Duvall, an 11-year veteran, has been quite the streaky hitter over the past few years. He seems to alternate hot and cold seasons and he is currently mired in one that’s largely to be considered cold. The 35-year-old has seen his average and OPS dip far lower than you’d like to see and he’s been completely unplayable against right-handed pitching, which does not bode well for the direction his career is headed. Duvall had a tough time finding a big league deal this offseason, so it’s looking like next will offer even less opportunities.

Yasmani Grandal, PIT

17 G, 2 HR, 11 RBI, .207 AVG, 61 wRC+, 0.1 fWAR

Like Crawford, Grandal has been performing so poorly that his team is barely utilizing him. The veteran switch-hitter has gradually been declining in recent years but his offensive drop-off in 2024 is rather alarming. At 35-years old without a bat and below-average catching metrics, Grandal could easily be playing out the last contract he receives at the big league level.

Jason Heyward, LAD

14 G, 2 HR, 5 RBI, .225 AVG, 97 wRC+, 0.3 fWAR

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Heyward hasn’t played much this time around with the Dodgers, so strong days at the plate go a long way to boosting his stats. The 15-year vet went 2-for-2 with a triple and a home run on Wednesday, which heavily improved numbers that have needed a sign of life. The five-time Gold Glover was hitting just .184 prior to that game, so his future is pretty uncertain moving forward.

Whit Merrifield, PHI

30 G, 2 HR, 13 RBI, .184 AVG, 62 wRC+, -0.3 fWAR

When the Phillies brought in Merrifield to fill a utility spot in their lineup, this is not what they envisioned. He was an All-Star as recently as last season but he has not performed in any way to kick off 2024. He hasn’t hit and he’s got -2 OAA in left field and -1 at second base, proving that he’s not bringing much of anything to the table. Merrifield and his 62 wRC+ are second-lowest in the game amongst players with at least 100 plate appearances this season. There’s no shot the Phillies pick up that 2025 team option.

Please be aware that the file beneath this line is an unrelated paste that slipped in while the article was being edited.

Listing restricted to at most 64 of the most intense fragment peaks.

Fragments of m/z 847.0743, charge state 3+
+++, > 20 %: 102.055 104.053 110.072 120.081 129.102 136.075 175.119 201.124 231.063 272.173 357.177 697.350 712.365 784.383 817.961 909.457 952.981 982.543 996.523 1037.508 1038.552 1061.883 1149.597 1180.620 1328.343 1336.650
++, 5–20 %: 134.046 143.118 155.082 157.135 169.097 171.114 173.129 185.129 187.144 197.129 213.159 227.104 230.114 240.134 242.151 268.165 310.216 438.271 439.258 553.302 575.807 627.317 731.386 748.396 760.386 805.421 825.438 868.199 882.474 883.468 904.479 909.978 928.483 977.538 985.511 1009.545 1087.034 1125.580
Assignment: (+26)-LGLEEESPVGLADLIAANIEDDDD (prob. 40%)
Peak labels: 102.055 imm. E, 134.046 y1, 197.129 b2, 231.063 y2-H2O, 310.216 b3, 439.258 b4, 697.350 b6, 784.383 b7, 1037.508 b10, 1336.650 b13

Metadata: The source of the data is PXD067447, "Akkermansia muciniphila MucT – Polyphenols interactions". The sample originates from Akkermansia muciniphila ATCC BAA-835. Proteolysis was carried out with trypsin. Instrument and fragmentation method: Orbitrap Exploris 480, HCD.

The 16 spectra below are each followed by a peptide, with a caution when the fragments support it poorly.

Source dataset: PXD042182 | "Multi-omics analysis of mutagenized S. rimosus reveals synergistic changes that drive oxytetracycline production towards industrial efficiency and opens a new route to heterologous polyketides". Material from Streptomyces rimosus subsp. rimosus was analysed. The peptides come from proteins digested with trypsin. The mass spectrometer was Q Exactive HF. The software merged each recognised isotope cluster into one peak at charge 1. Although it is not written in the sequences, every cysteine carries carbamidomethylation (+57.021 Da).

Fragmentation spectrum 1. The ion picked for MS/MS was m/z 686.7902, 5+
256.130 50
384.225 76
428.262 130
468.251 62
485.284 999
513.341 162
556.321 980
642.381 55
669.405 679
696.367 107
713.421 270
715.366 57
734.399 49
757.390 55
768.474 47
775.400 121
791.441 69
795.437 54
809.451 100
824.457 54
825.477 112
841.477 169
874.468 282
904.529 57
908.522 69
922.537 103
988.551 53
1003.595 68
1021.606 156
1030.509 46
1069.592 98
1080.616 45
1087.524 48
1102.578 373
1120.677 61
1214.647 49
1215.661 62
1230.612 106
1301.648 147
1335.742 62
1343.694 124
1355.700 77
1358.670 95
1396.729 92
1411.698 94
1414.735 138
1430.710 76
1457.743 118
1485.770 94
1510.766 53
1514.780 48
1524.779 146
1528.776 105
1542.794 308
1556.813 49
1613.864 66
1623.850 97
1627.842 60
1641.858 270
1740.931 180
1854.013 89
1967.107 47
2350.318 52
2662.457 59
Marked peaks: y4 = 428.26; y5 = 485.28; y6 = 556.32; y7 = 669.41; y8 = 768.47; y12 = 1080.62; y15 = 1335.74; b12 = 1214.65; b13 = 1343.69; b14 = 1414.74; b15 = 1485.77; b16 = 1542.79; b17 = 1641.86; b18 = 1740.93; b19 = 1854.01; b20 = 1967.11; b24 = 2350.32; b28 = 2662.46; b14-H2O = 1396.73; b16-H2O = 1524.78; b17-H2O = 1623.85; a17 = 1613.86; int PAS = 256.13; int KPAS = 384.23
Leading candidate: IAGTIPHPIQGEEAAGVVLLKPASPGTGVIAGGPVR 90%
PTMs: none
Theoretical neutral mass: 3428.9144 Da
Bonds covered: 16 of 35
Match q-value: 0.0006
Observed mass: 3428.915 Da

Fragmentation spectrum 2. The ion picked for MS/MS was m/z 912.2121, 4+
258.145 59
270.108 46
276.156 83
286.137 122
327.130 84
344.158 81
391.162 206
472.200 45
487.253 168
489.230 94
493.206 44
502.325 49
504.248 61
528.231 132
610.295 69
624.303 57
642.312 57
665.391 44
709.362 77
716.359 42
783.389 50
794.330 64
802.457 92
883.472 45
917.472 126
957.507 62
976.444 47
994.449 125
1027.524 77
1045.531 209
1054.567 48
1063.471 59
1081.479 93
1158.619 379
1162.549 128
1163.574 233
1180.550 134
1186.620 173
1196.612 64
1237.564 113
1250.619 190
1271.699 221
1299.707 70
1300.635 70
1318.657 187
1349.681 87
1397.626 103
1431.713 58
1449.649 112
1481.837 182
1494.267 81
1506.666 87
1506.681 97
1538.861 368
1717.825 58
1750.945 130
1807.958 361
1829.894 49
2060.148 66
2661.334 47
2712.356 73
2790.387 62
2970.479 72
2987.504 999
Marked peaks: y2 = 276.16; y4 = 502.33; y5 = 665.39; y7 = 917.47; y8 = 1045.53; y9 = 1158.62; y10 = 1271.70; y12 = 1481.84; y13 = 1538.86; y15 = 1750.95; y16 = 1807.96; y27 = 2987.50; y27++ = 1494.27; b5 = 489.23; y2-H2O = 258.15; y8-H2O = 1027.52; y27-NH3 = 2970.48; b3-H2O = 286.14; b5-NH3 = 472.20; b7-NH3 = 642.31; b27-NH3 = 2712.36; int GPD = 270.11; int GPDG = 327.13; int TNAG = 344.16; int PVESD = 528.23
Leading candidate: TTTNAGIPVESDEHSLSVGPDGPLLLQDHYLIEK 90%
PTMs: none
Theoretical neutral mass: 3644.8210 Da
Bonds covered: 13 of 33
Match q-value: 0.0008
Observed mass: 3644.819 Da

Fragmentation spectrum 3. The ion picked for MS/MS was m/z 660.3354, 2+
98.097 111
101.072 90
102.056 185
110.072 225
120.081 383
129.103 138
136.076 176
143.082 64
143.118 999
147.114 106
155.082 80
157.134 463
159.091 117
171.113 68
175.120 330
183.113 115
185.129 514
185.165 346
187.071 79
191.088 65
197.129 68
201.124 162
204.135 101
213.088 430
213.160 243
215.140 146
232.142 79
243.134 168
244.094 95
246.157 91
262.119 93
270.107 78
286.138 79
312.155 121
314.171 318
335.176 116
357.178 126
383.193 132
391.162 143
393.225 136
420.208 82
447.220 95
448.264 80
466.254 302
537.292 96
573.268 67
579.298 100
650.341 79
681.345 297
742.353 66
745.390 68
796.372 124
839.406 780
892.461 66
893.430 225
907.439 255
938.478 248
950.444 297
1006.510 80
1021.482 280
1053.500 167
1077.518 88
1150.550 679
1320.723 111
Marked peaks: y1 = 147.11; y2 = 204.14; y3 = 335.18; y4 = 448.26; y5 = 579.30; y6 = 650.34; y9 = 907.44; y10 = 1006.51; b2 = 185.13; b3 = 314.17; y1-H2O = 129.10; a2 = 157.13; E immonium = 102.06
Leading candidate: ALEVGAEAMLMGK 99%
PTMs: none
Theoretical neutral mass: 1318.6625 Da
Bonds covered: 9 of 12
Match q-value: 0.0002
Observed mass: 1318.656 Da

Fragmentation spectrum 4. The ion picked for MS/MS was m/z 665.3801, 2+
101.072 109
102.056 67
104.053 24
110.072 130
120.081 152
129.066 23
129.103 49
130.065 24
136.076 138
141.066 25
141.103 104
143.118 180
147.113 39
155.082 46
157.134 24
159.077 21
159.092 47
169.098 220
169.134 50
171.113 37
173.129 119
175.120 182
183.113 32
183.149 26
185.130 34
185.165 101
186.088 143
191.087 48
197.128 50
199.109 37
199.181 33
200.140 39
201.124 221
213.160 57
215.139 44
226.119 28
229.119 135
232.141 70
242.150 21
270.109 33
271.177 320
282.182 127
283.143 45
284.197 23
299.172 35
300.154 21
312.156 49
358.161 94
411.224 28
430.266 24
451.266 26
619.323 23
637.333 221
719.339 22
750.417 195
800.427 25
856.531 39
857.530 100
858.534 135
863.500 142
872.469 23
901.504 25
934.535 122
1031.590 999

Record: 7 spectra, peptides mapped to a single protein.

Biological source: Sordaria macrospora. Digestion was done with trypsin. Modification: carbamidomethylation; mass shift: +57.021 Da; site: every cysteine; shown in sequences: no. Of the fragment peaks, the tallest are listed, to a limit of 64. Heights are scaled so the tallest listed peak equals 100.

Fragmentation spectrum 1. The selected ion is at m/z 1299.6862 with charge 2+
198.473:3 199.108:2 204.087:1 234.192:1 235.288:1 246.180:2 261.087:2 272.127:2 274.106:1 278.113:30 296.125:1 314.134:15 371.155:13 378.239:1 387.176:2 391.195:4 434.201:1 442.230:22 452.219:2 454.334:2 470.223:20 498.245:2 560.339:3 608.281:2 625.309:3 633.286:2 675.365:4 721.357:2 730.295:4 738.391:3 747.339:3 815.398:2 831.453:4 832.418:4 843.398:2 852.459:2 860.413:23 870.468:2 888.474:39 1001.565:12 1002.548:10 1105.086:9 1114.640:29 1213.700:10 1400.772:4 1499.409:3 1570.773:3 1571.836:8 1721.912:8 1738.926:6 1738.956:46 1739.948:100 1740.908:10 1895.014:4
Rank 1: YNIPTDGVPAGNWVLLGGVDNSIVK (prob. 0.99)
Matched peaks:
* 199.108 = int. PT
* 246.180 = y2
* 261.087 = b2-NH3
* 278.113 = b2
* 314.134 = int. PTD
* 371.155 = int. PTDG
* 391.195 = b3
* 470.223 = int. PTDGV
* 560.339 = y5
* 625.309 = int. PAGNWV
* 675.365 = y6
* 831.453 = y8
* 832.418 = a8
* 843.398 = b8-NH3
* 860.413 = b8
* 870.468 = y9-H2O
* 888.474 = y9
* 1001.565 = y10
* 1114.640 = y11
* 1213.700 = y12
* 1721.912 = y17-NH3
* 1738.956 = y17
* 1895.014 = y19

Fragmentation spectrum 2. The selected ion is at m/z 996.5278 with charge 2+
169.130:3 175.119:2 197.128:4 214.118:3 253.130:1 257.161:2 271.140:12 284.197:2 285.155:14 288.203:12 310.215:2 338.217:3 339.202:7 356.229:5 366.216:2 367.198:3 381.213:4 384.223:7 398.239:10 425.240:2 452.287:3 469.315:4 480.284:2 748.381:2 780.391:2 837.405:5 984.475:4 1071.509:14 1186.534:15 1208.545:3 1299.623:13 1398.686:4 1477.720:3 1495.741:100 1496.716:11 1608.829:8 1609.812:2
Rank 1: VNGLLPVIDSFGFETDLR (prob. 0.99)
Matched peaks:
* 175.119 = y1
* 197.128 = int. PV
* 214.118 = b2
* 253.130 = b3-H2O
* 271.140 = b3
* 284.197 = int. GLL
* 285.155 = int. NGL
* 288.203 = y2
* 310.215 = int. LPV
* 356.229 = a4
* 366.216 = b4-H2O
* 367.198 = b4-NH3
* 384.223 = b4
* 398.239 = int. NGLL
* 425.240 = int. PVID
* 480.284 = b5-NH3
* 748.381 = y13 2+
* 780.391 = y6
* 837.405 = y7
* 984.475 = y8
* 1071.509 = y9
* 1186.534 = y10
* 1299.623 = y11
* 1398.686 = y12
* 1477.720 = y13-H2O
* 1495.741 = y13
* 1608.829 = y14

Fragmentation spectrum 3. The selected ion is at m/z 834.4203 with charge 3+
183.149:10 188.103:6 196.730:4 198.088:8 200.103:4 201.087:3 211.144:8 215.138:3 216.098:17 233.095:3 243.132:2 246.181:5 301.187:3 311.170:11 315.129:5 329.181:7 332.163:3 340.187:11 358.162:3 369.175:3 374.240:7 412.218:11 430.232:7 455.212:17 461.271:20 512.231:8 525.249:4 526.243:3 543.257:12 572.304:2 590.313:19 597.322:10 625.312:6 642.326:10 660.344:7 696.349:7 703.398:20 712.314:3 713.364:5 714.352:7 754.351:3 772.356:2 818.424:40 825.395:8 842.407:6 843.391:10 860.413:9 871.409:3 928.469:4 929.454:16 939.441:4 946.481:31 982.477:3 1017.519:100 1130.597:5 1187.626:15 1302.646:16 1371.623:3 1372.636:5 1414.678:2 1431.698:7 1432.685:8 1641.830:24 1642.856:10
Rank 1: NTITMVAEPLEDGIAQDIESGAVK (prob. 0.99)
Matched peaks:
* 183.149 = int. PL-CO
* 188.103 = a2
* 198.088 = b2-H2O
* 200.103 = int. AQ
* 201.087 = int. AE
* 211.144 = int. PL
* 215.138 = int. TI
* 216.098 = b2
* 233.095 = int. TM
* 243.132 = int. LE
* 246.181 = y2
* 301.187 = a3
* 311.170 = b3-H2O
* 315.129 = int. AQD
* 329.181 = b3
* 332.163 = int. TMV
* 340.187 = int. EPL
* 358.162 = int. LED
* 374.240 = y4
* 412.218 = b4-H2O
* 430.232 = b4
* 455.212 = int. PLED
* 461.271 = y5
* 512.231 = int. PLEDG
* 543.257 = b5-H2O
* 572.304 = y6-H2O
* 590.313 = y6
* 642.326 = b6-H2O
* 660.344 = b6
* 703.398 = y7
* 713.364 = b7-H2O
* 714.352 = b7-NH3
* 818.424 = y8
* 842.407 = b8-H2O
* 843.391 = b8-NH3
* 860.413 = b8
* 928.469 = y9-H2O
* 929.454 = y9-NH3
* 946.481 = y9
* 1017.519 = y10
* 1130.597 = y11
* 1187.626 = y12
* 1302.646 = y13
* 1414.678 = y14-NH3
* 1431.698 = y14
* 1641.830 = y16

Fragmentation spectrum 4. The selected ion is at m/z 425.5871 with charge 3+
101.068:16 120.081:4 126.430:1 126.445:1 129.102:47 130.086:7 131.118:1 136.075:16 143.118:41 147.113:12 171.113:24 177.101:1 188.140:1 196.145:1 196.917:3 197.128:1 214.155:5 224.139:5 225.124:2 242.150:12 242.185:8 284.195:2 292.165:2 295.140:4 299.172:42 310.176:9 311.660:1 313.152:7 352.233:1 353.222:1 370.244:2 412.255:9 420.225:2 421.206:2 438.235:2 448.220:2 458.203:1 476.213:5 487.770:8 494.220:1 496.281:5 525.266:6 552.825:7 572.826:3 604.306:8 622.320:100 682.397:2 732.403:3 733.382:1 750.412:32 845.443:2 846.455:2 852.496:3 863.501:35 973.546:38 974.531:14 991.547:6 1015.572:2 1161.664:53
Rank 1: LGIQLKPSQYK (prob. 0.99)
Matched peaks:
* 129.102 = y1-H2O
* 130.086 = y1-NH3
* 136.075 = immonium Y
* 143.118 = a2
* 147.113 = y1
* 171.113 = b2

Carlos Santana, MIN

52 G, 7 HR, 22 RBI, .208 AVG, 89 wRC+, 0.2 fWAR

Santana has played more than anybody on this list, and he’s been “just okay” at the plate for sure, but at 38, it’s unclear how much more he’s got left in the tank. The veteran switch-hitter has seen his walk rate dip and his OPS as a whole has lowered significantly. If he can’t get on base the way he has throughout his career, there’s very little else that he offers a Twins team eyeing contention.

Chris Taylor, LAD

33 G, 0 HR, 8 RBI, .108 AVG, 12 wRC+, -0.8 fWAR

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Easily the most unproductive player on this list outside of Abreu, Taylor’s drop-off has been incredible – and not in a good way. He hasn’t been much of an offensive producer since his All-Star 2021 season, but his strikeout rate has climbed nearly 8% and he’s just not getting on base at all. Not to mention, he’s a super-utility player who has 0 OAA or lower at three different positions so far. He’s technically under contract until the conclusion of next year, but he may not make it that far.

Justin Turner, TOR

49 G, 4 HR, 20 RBI, .217 AVG, 91 wRC+, -0.3 fWAR

Don’t let some of the numbers fool you, Turner has been tough to watch for this year’s Blue Jays. He came out of the gate as one of the strongest hitters in all of baseball, but he’s come crashing down to earth. Over his last 20 games, Turner, the oldest position player in the game, is hitting .105 with an OPS of just .319. It’s been rough, and he is not likely to make it to the finish line with these Blue Jays.